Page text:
Synopsis: Steve Martin’s HBO special was recorded as one of the network’s On Location series of stand-up comedy specials. Taped on October 31, 1976, this previously unreleased show provides a rare and uncensored look at Martin’s early act.
On Location with Steve Martin 7.25
eyelights: Martin’s absurdist humour.
eyesores: Martin’s rambling.
“Boy, that’s the last time I’ll ever ad lib.”
‘On Location’ is an HBO series that started in 1975. Featuring recordings of live stand-up routines by some of the hottest up and coming comedians, it featured some of the earliest works of Robin Williams and began George Carlin’s HBO reign. It also landed the first Steve Martin television special.
Recorded on October 31, 1976, at the Troubadour in Los Angeles, ‘On Location’ finds Martin at the tipping point of his career: he had made a few television appearances, was certainly a concert draw, but he had yet to release his platinum-selling comedy albums or star in any motion pictures.
1976-77 would change all of that.
Anyone who’s read my blurbs knows that I have very mixed feelings about Steve Martin. His early motion pictures are hilarious. The mid-period ones are nice, but not as funny. The later-period comedies are dreadful. The dramas are good. I’ve also tried to read his one of his books, but it was too corny.
‘On Location’ sort of redeems him. I had seen a concert of his many years ago and found it kind of boring. It was a later show, during his “rock star” phase that had him playing to thousands of people, filling up outdoor venues. Seriously: for a short while, in the ’70s, Steve Martin was a superstar.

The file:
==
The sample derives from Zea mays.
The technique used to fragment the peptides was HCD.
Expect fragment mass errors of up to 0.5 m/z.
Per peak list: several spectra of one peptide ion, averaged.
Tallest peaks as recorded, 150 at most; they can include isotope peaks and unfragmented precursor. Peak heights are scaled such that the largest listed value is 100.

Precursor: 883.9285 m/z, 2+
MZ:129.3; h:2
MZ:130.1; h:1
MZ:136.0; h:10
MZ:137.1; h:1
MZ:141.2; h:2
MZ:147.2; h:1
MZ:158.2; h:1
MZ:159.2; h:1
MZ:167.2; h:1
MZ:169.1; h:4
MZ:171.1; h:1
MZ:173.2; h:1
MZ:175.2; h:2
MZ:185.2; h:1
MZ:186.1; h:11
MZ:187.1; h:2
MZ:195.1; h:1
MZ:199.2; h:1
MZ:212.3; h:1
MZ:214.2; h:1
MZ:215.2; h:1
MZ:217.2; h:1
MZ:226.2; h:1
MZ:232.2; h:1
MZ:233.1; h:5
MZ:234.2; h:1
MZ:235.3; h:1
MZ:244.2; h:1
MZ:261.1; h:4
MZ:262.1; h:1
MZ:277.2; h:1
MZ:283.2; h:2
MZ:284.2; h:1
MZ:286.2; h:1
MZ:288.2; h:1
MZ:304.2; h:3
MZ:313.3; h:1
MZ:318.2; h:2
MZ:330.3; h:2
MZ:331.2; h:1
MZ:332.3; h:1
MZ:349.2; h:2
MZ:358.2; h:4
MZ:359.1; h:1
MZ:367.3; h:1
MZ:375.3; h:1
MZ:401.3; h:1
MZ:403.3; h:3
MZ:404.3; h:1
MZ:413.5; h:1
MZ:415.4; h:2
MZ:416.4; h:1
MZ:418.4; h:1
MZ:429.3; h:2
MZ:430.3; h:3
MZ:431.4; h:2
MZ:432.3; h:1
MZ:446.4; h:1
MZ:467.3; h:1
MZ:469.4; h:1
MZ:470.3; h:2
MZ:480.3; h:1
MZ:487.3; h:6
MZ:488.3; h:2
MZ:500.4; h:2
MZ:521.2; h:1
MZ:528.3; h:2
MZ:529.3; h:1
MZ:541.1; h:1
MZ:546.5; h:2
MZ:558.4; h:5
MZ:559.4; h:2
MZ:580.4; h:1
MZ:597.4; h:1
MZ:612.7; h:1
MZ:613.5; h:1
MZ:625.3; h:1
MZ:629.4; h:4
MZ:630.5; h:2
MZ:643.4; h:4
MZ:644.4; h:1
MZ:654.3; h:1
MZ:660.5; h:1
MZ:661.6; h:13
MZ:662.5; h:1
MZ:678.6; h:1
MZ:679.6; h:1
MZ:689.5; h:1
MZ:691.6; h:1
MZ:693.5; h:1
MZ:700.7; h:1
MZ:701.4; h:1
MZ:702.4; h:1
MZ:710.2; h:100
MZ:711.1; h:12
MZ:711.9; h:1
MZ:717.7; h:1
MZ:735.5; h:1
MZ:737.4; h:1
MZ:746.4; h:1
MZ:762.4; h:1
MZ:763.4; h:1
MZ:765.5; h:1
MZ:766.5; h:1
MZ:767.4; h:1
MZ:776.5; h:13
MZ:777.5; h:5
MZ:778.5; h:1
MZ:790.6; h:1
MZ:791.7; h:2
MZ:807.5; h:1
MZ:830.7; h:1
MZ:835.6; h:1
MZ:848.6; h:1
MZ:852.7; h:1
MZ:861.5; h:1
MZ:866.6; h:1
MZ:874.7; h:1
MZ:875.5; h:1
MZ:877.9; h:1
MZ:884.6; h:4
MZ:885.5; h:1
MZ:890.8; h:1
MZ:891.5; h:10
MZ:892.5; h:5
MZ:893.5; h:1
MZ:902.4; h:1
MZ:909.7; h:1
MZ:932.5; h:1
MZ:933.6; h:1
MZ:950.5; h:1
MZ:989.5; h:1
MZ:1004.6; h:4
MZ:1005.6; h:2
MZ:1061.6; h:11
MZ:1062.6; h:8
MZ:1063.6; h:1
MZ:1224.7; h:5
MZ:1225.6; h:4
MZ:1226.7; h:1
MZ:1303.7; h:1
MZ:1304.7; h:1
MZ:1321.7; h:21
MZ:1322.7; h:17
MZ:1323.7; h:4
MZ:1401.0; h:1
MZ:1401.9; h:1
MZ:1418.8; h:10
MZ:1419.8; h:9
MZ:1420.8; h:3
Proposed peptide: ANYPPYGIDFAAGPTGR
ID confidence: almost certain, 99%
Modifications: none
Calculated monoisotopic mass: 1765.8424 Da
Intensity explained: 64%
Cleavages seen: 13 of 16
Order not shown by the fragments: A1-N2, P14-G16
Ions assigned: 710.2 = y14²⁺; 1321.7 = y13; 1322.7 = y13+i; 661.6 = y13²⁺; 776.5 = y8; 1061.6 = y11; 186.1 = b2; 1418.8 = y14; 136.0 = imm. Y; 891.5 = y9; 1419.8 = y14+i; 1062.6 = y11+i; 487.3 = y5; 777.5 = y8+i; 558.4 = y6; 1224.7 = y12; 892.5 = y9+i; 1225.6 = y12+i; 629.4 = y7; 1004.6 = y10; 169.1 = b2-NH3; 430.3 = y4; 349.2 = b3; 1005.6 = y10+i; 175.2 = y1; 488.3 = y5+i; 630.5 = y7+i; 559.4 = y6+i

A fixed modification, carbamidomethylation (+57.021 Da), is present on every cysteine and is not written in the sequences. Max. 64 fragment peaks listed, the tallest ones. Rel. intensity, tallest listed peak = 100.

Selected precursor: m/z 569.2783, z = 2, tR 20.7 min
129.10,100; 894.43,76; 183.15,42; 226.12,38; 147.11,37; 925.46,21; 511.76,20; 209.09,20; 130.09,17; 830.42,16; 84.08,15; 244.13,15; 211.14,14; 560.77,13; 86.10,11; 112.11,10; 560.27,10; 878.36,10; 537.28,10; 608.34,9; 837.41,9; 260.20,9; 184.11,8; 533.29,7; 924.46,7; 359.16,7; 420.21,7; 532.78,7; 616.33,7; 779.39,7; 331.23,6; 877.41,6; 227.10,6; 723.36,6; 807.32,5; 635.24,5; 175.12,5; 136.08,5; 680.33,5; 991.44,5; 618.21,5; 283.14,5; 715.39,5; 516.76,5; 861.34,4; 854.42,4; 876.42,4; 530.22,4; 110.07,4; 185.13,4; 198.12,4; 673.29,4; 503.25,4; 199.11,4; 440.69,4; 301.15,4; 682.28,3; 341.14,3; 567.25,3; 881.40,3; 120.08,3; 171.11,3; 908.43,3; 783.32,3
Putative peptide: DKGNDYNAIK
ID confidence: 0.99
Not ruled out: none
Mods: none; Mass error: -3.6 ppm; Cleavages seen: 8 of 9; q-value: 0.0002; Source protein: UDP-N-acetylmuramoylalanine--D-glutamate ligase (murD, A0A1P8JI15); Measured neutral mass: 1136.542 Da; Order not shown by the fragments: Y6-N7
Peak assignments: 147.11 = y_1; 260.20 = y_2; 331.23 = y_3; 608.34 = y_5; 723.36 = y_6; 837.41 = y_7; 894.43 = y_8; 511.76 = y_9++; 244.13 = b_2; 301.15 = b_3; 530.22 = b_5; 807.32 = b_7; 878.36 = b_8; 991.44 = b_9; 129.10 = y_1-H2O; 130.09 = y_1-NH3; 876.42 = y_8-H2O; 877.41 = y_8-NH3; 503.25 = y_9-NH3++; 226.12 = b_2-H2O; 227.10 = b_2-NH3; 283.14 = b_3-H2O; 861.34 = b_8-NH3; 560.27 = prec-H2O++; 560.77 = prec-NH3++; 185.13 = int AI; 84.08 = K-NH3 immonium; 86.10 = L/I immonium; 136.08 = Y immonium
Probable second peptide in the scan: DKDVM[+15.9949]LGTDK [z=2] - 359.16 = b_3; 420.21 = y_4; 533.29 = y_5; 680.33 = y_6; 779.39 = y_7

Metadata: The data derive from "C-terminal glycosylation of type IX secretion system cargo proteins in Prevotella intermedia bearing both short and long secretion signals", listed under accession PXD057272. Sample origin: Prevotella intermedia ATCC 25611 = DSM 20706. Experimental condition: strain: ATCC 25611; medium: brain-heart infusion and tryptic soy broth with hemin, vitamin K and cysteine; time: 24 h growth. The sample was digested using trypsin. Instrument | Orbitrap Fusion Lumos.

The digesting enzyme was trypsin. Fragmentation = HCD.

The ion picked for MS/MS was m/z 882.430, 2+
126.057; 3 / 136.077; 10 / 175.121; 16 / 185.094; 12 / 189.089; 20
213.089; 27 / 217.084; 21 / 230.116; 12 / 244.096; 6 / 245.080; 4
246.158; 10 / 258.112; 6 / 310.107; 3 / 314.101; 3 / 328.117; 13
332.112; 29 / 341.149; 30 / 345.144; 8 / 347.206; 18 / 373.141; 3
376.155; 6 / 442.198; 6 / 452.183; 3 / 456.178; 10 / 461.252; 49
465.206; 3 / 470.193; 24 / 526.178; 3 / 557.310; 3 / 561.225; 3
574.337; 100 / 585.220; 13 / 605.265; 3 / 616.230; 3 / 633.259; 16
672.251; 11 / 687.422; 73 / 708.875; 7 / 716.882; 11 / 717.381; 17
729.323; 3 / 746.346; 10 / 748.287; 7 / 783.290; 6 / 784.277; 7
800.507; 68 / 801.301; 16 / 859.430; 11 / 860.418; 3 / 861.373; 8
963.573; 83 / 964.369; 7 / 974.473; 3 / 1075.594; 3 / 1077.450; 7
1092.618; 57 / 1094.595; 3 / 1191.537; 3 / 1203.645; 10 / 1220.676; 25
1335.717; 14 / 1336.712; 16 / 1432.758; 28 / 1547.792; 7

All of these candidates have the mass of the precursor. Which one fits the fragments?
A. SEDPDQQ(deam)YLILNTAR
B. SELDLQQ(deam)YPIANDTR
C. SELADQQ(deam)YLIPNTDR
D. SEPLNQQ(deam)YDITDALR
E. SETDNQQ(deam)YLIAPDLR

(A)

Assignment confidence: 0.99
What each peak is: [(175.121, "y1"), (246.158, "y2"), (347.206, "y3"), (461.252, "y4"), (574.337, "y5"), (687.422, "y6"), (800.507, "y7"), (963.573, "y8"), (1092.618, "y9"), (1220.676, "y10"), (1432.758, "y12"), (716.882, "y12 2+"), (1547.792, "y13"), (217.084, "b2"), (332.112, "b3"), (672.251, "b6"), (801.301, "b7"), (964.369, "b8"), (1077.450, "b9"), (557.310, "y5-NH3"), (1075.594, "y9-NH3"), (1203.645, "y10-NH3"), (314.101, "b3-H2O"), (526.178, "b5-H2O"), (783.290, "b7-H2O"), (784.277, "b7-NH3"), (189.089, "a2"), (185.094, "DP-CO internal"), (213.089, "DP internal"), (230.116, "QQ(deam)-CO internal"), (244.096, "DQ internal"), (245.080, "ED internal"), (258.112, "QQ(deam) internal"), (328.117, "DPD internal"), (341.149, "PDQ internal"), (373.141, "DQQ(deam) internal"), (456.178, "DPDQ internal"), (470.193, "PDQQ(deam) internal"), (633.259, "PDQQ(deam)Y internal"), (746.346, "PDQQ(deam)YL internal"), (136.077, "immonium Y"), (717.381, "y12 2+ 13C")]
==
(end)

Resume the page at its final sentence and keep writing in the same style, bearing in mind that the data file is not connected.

For this show, Martin arrived on stage armed with his ubiquitous banjo. The backdrop was total shite: all brown, wood paneling, and rather claustrophobic. HBO was clearly only just getting started and didn’t have a budget for anything fancy. Either that, or their set designer was a total freak.
Martin went right into his routine with an intro that poked fun at the conventions of the genre and at novice acts (by crashing into the mic, …etc.). It’s fascinating to watch because not much goes on, but it’s funny anyway. He basically rambles, going on various tangents in an informal fashion.
Still, along the way he does deliver some amusing observations about picking women up and sex, philosophy, and even compared smoking with passing wind. He had a slightly absurdist and silly side, and his stage persona is a bit distracted, which keeps the momentum going, in an ADD sort of way.
Strangely enough, he also took the time to play a serious banjo solo, as opposed to just playing it for laughs. He also does some juggling, magic and parlour tricks, and even balloon animals – all with a humourous spin to them. I couldn’t help but think that he had to learn a lot of random skills just to do his act.
Sadly, the audio on this programme is rather poor, sometimes partially losing him when he stepped away from the mic stand. This might explain why it wasn’t released on home video until recently, if it was at all broadcast. Further marring the evening is an ending that was rambling and all too weak.
Still, up until that point, I was rather enjoying myself; I found Steve Martin pretty darned funny. Not laugh-a-minute funny, but consistently amusing and not overly corny or dialed up like he sometimes can be. For close to an hour, I was entertained. And I’m actually now quite intrigued to see more of him.
Date of viewing: June 6, 2015